It’s not always a bad thing. People will sit next to me in sofas and talk like I’m not there. I’ve learned a lot from this unintended eavesdropping. Or as Joan Didion once said:

“My only advantage as a reporter is that I am so physically small, so temperamentally unobtrusive, and so neurotically inarticulate that people tend to forget that my presence runs counter to their best interests.”

Have you ever felt invisible?

Related post: Why I’m a journalist

Book recommendations for invisible people: The Woman in the Wall and The Perks of Being a Wallflower


11 things I learned from my mom

















How to react to an invitation: You check if you can make it, then respond as soon as possible – and then you are committed to actually going.

How to get dressed: I can wear whatever I want, as long as I’m warm enough, and as long as my shoes are appropriate.

How to shop 1: It’s better to save your money and buy a few things you really, really want.

How to shop 2: Walk in to the store. Scan the whole room for what you want. If you don’t see it, leave and move on the next store. Be efficient.

How not to cry over spilled red wine: With the right cleaning products (Biotex in Norway) you can get rid of most stains, as long as you treat the stains as soon as possible.

How to make sauce: Years after teaching me, she now regularly asks me to be her “sauce consultant” before family dinners.

How to walk: Short girls can walk fast too. (Especially if they have tall boyfriends.)

How to make great food: It’s all about preparation.

How to keep your home tidy: Never walk from room to room empty-handed – there is probably something in Room A that needs to be in Room B, so take it with you. (Not that either one of us necessarily practices this rule at all times.)

How to stand out in the crowd: If you wear something home-made or customized, there is no way anyone else will be wearing the same outfit.

How to be a parent: Talk to your kids like they’re real people. Believe in your children. Even when they’re teenagers.

Thank you, Mom, for making me fantastic unique outfits like my bridesmaid dress and customized handbag. Thank you for customizing my dress when it turned out my friend had bought the exact same one to wear to a high school dance. Thank you for learning how to dance West Coast Swing with me (you said it was just to stalk my new boyfriend, but then you got addicted). Thanks for all the home-baked bread, hemmed jeans and hand-knit socks. Thanks for being my secretary before I learned to write. Thanks for listening. Thank you for all the time you’ve spent on making my life better.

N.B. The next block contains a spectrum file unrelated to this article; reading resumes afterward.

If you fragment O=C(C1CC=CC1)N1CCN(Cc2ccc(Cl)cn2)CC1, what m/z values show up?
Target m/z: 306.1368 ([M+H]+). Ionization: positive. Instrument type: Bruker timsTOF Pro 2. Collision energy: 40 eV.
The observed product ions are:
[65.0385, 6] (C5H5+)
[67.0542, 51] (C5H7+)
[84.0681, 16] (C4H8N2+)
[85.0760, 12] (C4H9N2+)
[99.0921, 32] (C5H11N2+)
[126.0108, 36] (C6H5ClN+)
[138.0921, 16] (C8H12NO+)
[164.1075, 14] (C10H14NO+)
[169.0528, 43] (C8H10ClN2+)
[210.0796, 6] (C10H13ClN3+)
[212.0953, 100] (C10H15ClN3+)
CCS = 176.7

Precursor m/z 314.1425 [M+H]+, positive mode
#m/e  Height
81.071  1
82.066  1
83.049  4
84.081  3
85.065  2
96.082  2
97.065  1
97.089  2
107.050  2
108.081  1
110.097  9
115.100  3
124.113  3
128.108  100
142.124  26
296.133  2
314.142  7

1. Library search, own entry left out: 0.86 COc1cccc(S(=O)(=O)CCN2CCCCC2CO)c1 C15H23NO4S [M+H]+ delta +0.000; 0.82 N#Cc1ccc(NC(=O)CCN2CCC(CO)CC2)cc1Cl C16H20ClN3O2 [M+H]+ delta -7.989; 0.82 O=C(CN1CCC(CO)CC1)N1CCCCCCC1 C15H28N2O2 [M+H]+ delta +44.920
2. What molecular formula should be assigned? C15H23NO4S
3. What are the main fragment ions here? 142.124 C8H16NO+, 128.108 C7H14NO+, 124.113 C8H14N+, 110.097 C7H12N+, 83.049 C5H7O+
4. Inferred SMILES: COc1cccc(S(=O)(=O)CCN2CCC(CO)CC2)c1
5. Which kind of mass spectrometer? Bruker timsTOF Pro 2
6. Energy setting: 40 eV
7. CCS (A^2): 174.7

Thank you Mom, and happy birthday!

danse med mamma og pappa

Photos: 1 and 2: My mom at her surprise birthday party a couple of years ago. My own photos. 3: Dancing West Coast Swing with my parents. Photo by Jean-Christophe Saville.

Related posts:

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What I learned at work this week: I might be a robot

If you spend an hour or so systematically googling things you have never shown any online interest in before, Google will make you prove you are not a robot. I learned that when I went through 50 or so blogs of the kind I rarely read myself, googling the same two phrases within each site – for like two hours. Suddenly I had to type in one of those prove-you-are-human codes because of my “unusual search patterns”.

I have mad google skills

Image source: someecards

Related post: Knitting sushi and googling


Så du tror du har senebetennelse?

“Pass deg så du ikke får senebetennelse…” har jeg fått høre mange ganger i løpet av de siste årene. Jo, takk, men hvordan? Jeg tar alle forholdsreglene: Mange små pauser, varierende sittestilling, bord og stol som kan heves og senkes, ergonomisk tastatur og mus, pulsvarmere og støttebandasjer om nødvendig. Men jobben min er å skrive. Jeg kan ikke møte opp på jobb hver dag, forvente full lønn og bare ikke jobbe.

“Jeg tror jeg har skrevet for mye; jeg tror jeg har jobbet for hardt; jeg har sikkert senebetennelse.” Jeg har hørt så veldig mange venner og bekjente klage over vondt i håndledd, skuldre og armer. Men alt for få av dem følger opp dette ved å gå til legen, og de som gjør det, får sannsynligvis høre “Du har nok jobbet for hardt og fått senebetennelse. Ta Voltaren.”

Senebetennelse er den fysiske versjonen av flink pike-syndromet:  Det er en merkelapp som settes på litt  for mye, og som stort sett sier “Du må gjøre mindre, all denne jobbingen er ikke bra for deg, og derfor er det din feil at du nå har vondt.” Diagnosen settes av venner og forbipasserende på de fleste tilfeller av “vondt i overkroppen hos mennesker som jobber med datamaskin”.